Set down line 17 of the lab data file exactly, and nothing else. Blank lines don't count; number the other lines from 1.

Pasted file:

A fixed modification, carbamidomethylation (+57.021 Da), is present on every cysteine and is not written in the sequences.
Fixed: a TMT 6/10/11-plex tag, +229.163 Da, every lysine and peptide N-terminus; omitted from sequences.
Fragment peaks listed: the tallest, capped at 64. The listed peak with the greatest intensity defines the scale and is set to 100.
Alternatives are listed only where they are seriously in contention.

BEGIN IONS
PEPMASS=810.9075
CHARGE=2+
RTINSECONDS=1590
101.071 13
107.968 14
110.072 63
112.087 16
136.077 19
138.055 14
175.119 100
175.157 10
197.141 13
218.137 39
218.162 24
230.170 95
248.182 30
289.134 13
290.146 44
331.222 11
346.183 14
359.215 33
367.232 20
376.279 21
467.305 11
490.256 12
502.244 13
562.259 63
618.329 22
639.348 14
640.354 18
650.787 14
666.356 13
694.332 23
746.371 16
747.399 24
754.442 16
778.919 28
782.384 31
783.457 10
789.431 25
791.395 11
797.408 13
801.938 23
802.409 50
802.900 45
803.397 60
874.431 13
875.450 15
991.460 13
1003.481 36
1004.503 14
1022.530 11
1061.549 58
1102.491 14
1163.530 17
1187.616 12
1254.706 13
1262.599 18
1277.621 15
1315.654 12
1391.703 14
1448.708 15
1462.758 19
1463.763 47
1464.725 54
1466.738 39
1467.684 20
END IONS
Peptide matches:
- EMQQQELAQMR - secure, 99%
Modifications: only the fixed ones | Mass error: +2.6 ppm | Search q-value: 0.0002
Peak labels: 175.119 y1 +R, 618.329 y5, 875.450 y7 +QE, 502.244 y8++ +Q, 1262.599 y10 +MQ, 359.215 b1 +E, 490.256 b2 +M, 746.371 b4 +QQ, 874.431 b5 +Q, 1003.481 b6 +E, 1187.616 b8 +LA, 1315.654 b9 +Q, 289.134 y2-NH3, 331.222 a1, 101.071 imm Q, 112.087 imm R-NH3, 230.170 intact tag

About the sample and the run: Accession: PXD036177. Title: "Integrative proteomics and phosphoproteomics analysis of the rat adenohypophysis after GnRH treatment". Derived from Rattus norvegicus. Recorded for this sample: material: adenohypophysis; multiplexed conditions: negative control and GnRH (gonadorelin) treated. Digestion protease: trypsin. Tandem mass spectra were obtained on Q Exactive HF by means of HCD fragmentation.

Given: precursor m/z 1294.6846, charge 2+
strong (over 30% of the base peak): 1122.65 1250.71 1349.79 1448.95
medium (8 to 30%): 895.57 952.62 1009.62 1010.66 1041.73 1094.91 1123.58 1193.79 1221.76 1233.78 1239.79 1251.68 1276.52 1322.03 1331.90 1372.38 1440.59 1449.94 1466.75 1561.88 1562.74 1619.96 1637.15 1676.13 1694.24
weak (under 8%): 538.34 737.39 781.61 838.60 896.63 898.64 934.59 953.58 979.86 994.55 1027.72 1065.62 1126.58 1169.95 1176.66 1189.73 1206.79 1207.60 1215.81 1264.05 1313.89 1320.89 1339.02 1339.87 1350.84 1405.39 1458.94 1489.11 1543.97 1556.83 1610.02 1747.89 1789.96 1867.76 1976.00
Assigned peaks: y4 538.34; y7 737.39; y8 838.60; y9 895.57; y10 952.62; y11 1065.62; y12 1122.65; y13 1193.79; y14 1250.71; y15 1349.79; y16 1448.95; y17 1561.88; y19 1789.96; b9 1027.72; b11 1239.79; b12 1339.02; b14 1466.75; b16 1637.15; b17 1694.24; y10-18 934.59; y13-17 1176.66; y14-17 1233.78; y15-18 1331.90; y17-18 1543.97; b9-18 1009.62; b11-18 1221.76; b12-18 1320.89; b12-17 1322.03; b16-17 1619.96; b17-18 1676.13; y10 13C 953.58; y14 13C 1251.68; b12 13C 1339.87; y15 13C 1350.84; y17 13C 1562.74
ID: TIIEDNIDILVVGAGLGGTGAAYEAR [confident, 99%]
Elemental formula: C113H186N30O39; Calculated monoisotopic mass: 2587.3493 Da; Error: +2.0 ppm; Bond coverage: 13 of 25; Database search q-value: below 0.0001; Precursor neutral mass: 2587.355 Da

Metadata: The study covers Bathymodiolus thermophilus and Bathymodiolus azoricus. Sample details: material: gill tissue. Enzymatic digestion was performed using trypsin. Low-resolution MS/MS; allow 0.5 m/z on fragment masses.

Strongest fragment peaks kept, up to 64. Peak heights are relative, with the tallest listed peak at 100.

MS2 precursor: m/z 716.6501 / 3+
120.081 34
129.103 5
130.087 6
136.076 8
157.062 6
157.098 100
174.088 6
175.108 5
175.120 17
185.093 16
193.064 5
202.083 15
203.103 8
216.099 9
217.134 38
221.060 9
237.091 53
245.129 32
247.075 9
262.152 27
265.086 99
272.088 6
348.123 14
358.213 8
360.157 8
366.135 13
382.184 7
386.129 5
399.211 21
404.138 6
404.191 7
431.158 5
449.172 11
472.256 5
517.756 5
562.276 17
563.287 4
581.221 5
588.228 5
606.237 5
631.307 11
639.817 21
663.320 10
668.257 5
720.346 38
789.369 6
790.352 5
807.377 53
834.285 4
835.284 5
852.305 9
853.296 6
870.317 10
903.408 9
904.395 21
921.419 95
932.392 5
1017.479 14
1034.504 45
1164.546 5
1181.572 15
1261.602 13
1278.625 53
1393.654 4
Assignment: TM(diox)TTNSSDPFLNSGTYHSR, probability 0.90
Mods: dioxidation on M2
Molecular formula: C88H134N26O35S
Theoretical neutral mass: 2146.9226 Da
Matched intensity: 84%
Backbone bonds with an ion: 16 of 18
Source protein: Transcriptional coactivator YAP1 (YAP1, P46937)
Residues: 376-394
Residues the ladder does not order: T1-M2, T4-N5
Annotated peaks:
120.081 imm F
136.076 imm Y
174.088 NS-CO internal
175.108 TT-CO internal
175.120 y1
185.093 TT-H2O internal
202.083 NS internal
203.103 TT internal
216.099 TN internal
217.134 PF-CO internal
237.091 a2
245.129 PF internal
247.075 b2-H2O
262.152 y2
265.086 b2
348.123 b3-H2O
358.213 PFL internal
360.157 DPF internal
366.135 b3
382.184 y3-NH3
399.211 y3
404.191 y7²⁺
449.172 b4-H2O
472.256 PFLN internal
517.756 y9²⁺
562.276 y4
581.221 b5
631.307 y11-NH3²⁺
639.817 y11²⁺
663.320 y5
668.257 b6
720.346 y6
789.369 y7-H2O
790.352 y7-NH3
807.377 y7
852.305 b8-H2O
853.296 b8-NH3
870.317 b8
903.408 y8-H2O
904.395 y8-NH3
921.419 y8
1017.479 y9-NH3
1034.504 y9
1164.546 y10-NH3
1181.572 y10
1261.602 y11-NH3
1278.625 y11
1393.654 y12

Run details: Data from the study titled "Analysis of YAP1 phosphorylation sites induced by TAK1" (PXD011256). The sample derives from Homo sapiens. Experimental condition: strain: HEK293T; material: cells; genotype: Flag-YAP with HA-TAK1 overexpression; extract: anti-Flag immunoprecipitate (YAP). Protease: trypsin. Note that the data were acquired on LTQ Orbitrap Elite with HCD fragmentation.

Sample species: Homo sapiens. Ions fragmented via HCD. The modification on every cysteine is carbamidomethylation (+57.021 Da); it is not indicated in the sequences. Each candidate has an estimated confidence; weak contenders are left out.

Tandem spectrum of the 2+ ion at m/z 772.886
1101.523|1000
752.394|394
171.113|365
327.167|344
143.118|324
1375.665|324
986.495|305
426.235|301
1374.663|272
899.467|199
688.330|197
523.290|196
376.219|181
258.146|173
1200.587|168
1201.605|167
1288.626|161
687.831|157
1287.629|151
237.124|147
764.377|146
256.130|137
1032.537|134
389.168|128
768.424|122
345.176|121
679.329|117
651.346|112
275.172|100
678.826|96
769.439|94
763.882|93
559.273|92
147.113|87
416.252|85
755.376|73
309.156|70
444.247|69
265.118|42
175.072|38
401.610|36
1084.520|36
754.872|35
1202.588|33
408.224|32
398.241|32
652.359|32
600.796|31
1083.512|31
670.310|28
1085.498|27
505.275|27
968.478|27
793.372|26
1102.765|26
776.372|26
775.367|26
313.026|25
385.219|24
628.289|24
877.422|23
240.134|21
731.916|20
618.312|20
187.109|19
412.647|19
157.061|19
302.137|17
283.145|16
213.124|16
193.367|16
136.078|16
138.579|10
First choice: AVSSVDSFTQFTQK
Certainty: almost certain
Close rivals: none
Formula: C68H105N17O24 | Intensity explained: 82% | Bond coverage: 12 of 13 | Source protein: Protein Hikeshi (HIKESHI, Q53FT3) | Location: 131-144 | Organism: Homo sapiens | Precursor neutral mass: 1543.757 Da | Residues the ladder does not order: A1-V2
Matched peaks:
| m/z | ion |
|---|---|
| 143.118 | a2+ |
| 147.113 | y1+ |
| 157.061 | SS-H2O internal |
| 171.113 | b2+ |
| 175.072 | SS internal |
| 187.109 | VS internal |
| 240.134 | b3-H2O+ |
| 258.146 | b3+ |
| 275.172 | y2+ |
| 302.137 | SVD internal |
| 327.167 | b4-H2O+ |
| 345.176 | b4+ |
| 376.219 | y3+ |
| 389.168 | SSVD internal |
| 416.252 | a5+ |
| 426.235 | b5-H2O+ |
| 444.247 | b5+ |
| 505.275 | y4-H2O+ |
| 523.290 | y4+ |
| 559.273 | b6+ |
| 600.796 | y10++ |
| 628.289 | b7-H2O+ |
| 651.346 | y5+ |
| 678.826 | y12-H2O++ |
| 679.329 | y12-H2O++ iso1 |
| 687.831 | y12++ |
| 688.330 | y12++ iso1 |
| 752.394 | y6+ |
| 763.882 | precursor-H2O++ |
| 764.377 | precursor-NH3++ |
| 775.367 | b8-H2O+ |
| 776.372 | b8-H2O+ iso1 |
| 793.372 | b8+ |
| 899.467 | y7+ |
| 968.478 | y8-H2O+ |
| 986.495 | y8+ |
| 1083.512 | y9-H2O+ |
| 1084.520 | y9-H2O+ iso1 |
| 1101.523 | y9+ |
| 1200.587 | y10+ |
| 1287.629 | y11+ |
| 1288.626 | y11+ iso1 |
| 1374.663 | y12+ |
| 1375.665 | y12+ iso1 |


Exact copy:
197.141 13